We are heading towards the perfectly programmed world – where all the “things” in our lives are networked to ensure that our life is seamless. From our climate controlled homes, to the refrigerator that lets us know when we are running low on milk to the delivery service ringing our doorbell delivering that milk. In theory our everyday lives will become free to do…… do, well whatever the hell we like.
On the cusp of this third industrial revolution will we make the same mistakes that have ravaged our planet today? Or will it be the transformation of Industry into something smarter and more considered?
Surely the unprecedented levels of information and the speed at which we can process it – will enable us to avoid this.
Globally there are a lot of examples of individuals and companies trying to forge a new path.
Whether it be Google acquiring Nest – the connected home thermostat that touts it can return the cost of your purchase in 2 or less years – with the energy savings you will make.
Or with significantly less funding – Livin Studios (through the University of Utrecht in Austria) who have developed The Fungi Mutarium incubator. The prototype grows edible fungi around plastic, breaking down and digesting the plastic as it develops.
And finally, to the delivery service arms race between Amazon and the myriad of contenders, enabling us to question our need for car ownership. Less cars on the road, which can only mean a better thing.
But when we talk about a potential disruption of the highly efficient food industry by technology – can we really hope to build a sustainable food system that takes into consideration the multi-faceted topic of food sustainability?
And what constitutes sustainable food delivered to your door?
- Is it simply striving towards the lowest food miles?
- Fresh – but what toxic chemical process allowed it to arrive being fresh from the farm?
- Is Bio or Demeter or Responsibly Farmed the right path?
- Does GMO mean more efficient farming – therefore kinder to the environment? Or are we creating Frankenstein’s offspring?
- How does low crop diversity impact upon insect life and their role in the ecological chain of life?
- Do I really need to eat meat every day to maintain my iron levels? Is there such a thing as Responsibly Fished Fish anymore? Or should I be giving up Fish for Lent?
- Should I be concerned about what the packaging of my artisanal heritage tomatoes have come protected in, is made of?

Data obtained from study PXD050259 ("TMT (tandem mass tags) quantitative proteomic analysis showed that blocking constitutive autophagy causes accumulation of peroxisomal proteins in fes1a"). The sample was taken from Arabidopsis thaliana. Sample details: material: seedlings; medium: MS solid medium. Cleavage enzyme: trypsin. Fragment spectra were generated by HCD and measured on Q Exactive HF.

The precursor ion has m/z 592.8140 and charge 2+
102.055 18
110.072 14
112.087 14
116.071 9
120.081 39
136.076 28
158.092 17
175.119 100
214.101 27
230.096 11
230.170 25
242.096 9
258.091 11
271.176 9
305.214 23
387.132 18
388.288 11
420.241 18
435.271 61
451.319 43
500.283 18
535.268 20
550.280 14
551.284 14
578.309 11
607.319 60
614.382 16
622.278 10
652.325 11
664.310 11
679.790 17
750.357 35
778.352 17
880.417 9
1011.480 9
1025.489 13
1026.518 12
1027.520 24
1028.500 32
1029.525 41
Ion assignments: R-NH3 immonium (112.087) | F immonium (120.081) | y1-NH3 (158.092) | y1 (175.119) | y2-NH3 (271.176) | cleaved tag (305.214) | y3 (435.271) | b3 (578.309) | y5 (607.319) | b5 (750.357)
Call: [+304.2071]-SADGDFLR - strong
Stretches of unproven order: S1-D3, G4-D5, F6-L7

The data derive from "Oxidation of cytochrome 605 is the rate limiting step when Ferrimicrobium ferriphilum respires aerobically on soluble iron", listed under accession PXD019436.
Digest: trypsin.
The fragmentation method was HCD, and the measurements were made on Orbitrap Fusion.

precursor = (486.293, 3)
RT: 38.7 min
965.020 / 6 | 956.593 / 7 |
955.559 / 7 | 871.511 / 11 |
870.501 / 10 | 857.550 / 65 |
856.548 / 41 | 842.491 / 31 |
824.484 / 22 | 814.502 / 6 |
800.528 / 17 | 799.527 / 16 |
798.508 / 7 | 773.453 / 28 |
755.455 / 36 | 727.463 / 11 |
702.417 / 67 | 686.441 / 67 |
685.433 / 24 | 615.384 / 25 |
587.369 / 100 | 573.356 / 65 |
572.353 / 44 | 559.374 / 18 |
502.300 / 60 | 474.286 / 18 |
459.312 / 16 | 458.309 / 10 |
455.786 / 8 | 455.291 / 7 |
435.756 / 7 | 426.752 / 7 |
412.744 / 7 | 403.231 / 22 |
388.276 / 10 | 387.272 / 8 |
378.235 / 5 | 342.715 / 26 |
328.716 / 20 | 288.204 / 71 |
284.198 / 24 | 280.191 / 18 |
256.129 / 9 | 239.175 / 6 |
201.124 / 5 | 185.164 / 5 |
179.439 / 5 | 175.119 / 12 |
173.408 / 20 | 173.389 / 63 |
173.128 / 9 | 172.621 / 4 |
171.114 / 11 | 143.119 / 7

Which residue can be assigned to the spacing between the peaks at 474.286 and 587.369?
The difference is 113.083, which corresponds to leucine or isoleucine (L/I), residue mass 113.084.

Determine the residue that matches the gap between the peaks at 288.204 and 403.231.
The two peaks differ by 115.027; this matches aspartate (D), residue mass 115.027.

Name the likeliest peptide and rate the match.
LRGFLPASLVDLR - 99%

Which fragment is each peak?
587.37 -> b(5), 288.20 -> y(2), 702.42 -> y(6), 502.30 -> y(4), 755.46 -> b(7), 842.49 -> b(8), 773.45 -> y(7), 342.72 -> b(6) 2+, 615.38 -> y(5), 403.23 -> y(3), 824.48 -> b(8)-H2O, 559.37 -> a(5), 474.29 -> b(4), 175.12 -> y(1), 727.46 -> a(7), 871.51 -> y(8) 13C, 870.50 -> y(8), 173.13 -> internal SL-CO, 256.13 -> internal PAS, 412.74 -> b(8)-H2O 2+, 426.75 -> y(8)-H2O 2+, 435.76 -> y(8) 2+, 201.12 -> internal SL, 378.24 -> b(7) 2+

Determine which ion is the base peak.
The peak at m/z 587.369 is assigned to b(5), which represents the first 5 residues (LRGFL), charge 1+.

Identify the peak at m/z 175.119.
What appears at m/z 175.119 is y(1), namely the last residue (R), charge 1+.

- Why don’t I see wonky vegetables in my supermarket? Where are they being kept?
- Have the farmers and their workers been paid well enough in order to fit my new austerity budget??? Or by buying frugally am I somehow supporting slavery?
- And will the engineered additives designed to increase shelf life and decrease waste give me cancer?
And what happens tomorrow?
How does the tomato grower, the seed company that sells the tomato seed to the tomato grower, the chemical company that sells the tomato grower the additive to extend the tomato’s shelf life, the packaging company that sells packaging to the tomato grower, the transport company that freights the tomatoes for the tomato grower, the supermarket that sells the tomatoes for the tomato grower – all co-ordinate to deliver you the most sustainable tomato?
Once you’ve solved that problem – now solve it again for another 30 000 or so products a single supermarket might sell.
Realistically it should be easy to solve – but with so many independent, competitive and industrially guarded components in the mix, can the food chain ever be made transparent?
To date it has felt that whenever technology has met food the outcome has been somewhat unsustainable. E numbers, shelf life extenders, steroids for cattle, vitamins added….And after reading Joanna Blythman’s February Guardian article “Inside the food industry – the surprising truth about what you eat” you may well be left feeling completely horrified about what might come next.
However every revolution starts with a few committed individuals having an unwavering belief of a different vision.
In Europe The Food Assembly is linking Farm to Table, by hosting weekly pop up farmer markets. There are currently 700 “Local Assemblies” running across France, Germany and the UK. Enabling farmers to set a fair price for their local produce, and buyers to source fresh local produce. Similarly in the US Good Eggs have built an online grocery delivery model of locally sourced and farmed food and products.
But the challenge is – how can we scale the momentum – because if ever there was a time to solve the topic of food sustainability it is now.
You may want your food served with as little tech involvement as possible – but technology needs to get involved to disrupt this extraordinally efficient industry – and make it SUSTAINABLE in every sense.